Outlook 2006: Creating the Next-Gen Web Site for the Auto Industry
The idea of a consideration set, the "short list" of cars a typical buyer considers before purchase, is well established. Much of the potential we see for 2006 comes from looking at consideration more broadly as the active process of weighing factual priorities and making emotional commitments.
Shoppers who are making a large-scale commitment like a car purchase move through several levels of consideration before signing on the dotted line. Each stage presents its own opportunities to engage them on an individual level and to bring new technologies and approaches into the mix.
Brand consideration. At the highest level, entire brands jockey for position in the shopper's mindset. Through digital channels, our opportunity is to move the brand-level discussion from the historical objective of awareness (a frustratingly passive term) to genuine consideration, where we put an aggressive argument for our brand in front of consumers. We should be offering each individual shopper his/her own way to fall in love with our brand before falling in love with a specific car.
Any ambitious brand site needs to lay out a clear argument for its values and benefits to help ambivalent shoppers sit back and say, "Huh. Didn't really think of you that way before." Beyond that shift, how do we get them to engage in a relationship with us - to raise their hands - without making them feel like we are trying to wrestle them into a car? We need to look at compelling upper-funnel calls to action that can acknowledge that someone's not in that "0-30 day" window yet keep the relationship going.
Nameplate consideration. Choosing nameplates typically has been the focus of the OEM (original equipment manufacturer) brand sites, but it's also paradoxically one of the weakest points for us in the consideration process. For one thing, much of the decision-making work at this stage occurs outside our brand sites, either on competitors' sites as the audience cross-shops or on third-party sites.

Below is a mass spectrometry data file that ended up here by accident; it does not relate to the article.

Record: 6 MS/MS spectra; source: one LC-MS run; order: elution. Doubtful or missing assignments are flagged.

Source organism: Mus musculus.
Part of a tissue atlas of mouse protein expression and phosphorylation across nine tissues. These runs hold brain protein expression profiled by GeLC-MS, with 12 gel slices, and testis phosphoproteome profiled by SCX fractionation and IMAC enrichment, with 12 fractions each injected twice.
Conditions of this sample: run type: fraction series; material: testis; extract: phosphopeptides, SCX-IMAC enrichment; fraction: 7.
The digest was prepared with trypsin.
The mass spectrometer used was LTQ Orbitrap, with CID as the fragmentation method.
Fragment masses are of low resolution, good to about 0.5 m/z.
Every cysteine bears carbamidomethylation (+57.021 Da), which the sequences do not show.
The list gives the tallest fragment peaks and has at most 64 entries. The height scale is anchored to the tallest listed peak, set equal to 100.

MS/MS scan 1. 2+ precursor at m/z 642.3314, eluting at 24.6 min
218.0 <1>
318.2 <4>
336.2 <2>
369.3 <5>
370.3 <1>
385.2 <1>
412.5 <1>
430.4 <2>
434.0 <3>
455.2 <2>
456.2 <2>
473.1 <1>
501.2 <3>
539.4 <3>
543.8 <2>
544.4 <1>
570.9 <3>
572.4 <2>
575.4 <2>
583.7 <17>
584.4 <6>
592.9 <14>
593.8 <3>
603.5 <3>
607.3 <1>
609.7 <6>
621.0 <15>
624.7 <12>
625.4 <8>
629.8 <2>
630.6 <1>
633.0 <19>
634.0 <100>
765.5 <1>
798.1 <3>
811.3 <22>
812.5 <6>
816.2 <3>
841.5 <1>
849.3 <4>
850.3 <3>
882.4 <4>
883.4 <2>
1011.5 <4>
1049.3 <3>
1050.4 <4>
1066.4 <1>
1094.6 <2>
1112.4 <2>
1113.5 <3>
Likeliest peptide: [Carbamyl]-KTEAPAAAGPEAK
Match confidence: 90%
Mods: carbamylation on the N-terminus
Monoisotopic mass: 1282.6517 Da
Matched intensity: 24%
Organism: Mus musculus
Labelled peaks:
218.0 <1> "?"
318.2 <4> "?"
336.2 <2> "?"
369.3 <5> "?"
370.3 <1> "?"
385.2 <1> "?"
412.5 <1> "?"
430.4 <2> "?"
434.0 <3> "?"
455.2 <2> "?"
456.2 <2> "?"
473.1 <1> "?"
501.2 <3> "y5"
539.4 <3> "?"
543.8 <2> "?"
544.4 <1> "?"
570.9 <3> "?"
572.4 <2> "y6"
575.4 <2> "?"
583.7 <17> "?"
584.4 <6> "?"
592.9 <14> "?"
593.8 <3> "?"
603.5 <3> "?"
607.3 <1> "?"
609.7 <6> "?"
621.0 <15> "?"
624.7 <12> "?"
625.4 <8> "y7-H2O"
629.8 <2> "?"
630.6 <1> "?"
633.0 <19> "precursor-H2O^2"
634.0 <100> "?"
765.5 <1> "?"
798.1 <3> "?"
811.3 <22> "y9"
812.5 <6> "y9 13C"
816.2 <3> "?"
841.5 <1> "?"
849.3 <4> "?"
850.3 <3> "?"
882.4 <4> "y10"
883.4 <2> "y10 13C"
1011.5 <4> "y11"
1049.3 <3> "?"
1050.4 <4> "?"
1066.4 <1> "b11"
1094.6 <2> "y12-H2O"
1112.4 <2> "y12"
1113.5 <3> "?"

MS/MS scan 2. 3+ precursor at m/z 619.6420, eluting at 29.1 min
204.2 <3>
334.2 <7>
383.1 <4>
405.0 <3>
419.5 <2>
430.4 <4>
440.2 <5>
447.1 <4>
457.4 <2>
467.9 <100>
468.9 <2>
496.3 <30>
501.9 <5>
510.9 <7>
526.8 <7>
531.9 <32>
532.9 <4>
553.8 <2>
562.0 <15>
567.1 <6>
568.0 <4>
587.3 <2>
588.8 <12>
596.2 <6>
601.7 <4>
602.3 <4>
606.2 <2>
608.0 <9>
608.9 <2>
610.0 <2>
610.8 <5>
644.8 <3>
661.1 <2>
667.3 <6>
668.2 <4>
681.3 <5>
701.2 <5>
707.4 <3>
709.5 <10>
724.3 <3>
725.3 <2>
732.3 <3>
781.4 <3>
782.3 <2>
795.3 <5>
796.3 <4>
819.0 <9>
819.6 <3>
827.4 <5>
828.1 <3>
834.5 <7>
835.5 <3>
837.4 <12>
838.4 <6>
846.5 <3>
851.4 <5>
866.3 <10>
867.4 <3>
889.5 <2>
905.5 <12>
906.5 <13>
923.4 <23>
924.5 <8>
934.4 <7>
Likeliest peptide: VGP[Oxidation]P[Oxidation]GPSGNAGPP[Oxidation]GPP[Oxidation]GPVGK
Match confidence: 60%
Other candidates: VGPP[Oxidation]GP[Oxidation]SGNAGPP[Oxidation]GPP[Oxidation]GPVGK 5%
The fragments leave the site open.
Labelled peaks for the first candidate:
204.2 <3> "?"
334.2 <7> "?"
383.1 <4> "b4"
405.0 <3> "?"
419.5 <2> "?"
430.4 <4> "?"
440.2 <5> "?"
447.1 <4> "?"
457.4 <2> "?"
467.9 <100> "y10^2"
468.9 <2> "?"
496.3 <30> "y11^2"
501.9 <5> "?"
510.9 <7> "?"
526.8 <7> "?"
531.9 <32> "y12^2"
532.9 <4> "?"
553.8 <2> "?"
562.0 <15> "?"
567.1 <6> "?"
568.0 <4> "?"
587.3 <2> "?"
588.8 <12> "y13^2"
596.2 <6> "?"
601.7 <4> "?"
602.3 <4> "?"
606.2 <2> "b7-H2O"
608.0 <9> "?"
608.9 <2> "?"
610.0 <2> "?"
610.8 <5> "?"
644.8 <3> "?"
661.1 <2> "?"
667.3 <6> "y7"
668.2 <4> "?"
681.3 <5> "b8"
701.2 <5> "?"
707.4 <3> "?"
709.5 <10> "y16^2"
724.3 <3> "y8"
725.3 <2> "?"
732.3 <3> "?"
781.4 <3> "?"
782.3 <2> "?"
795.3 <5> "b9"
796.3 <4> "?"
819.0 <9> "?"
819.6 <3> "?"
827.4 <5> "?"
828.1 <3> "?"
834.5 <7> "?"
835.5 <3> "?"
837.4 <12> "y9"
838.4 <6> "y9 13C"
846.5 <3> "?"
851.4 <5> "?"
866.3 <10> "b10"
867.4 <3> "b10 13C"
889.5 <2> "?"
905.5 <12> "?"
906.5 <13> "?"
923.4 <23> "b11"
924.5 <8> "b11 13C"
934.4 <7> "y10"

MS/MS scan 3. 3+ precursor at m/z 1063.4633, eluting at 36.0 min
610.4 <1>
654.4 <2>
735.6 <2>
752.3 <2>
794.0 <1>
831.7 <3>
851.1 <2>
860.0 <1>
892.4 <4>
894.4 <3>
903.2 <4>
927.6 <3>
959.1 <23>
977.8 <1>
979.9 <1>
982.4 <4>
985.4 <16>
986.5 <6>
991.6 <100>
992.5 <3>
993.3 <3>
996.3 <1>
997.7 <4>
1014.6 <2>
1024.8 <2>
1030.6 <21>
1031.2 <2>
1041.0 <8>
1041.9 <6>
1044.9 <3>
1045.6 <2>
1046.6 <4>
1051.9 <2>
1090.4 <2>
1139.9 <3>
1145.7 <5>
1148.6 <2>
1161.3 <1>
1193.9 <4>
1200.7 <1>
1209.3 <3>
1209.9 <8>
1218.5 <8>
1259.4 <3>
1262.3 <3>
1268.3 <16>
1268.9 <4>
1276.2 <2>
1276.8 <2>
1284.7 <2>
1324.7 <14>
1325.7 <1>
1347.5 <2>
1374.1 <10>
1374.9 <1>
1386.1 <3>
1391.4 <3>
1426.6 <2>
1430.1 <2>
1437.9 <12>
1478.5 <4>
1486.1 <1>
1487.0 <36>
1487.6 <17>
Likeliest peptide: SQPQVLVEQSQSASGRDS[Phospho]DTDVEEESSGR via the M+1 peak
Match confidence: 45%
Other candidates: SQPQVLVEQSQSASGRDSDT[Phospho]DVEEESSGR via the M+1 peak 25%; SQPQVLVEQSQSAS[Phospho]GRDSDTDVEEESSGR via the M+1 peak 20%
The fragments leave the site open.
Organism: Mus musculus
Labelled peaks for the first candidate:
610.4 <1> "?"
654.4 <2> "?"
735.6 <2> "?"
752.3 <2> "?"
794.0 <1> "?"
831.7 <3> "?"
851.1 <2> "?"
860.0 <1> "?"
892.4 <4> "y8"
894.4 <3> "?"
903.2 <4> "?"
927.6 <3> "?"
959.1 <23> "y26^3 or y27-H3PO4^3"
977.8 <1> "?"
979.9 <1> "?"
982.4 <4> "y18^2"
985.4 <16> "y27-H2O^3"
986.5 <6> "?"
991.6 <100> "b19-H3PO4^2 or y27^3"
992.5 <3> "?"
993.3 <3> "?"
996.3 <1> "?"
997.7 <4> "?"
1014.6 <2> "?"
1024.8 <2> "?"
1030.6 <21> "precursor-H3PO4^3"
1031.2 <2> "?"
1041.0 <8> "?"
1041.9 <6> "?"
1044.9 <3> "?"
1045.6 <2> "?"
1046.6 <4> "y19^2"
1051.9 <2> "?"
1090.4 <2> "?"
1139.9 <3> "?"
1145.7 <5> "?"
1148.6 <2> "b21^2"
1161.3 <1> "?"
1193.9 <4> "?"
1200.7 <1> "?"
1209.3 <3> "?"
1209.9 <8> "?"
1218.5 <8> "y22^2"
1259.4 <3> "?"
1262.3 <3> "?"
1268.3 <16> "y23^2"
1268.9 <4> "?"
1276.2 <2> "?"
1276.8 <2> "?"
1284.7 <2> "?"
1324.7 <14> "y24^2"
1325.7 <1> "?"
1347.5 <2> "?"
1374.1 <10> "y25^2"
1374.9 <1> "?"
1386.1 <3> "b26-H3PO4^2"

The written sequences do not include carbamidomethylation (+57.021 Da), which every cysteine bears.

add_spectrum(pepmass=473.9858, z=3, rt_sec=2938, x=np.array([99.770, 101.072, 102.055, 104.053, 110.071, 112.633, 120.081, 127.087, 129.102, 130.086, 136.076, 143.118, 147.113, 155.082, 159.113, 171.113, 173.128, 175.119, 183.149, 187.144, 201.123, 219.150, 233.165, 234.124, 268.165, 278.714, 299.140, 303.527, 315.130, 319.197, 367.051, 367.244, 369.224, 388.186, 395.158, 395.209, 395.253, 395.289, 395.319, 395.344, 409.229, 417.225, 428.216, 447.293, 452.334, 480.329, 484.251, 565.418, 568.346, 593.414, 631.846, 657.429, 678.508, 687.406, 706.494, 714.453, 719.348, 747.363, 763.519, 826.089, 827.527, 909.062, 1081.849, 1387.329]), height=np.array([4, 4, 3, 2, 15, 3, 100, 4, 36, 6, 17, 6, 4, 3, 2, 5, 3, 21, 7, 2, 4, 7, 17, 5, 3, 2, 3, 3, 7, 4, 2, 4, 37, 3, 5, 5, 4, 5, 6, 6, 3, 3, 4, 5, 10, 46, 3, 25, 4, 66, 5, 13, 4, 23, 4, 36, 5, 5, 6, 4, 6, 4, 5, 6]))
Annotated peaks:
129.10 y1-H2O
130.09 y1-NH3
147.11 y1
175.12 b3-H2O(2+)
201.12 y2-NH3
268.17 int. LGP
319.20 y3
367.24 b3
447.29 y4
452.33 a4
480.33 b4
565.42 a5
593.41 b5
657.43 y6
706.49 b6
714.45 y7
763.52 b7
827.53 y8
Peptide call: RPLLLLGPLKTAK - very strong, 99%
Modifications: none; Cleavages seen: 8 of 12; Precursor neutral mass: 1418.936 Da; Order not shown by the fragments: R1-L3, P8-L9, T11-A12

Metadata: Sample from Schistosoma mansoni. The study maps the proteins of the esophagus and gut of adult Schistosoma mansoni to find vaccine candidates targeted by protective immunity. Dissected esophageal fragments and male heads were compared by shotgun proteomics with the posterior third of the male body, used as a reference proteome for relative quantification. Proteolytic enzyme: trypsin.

More to the point, not only have traditional OEM auto sites left aside overt brand consideration, they also have tended toward a passive role in nameplate consideration, jumping straight to the car smorgasbord approach: "Here's a bunch of vehicles. Why don't you just browse around and see if there's anything you like?"
You're either already interested in the brand and a vehicle, or an onslaught of photos and detailed why-buys needs to do the job implicitly. We need to focus on how to support the broad foraging that goes on at this stage, leading shoppers to the right vehicle rather than just hoping they'll find it.
Once they identify a preferred vehicle, the challenge becomes sustaining that interest between visits. For example, mobile technologies offer great opportunities. Imagine being able to configure a car online, but then mull over and toy with the colors, features and options through the display of a cell phone while you're on the train.
Feature/option consideration. After the consideration battle for a specific vehicle, the next opportunity lies in better supporting the choice of trim level and packages. Beyond a matrix with seven columns and 125 rows of N/A's, S's and O's, what can we offer shoppers to help them navigate the compromises they need to make ("Those wheels are only available on the Premier," "You can't get the moon roof and a DVD player," etc.)?
Too many people still have to shop features and packages with a pad next to the computer, taking notes. The next generation of brand sites needs to offer better interactive options where they can specify their requirements ("I've got to have AWD"), their preferences ("I'd like to have the premium sound system") and then judge the configurations that are available to them.
VIN-level consideration. Finally, we need to provide better, more integrated tools to keep buyers in touch with the car they're going to drive off the lot. Most sites now offer inventory tools. Though the dealer plays a large role in tracking down or picking the actual unit, there's a lot of ground to be made up in supporting the process. Even the ability to enter a vehicle identification number and see a customized, personalized site showcasing the exact configuration of colors and features as your new car would be a huge step forward.
The final challenge that lays over all this, of course, is bringing these pieces into a seamless whole so prospective buyers who come in through the top of the funnel can progress easily through picking a nameplate, a trim package and then finding a specific car without feeling like they're constantly interrupting one process and starting a different one.
Balance that seamlessness with someone else's ability to roll up his/her sleeves and jump directly into a deep level of detail consideration, without being distracted with needless brand messaging, and you just might have the next generation of auto brand Web site.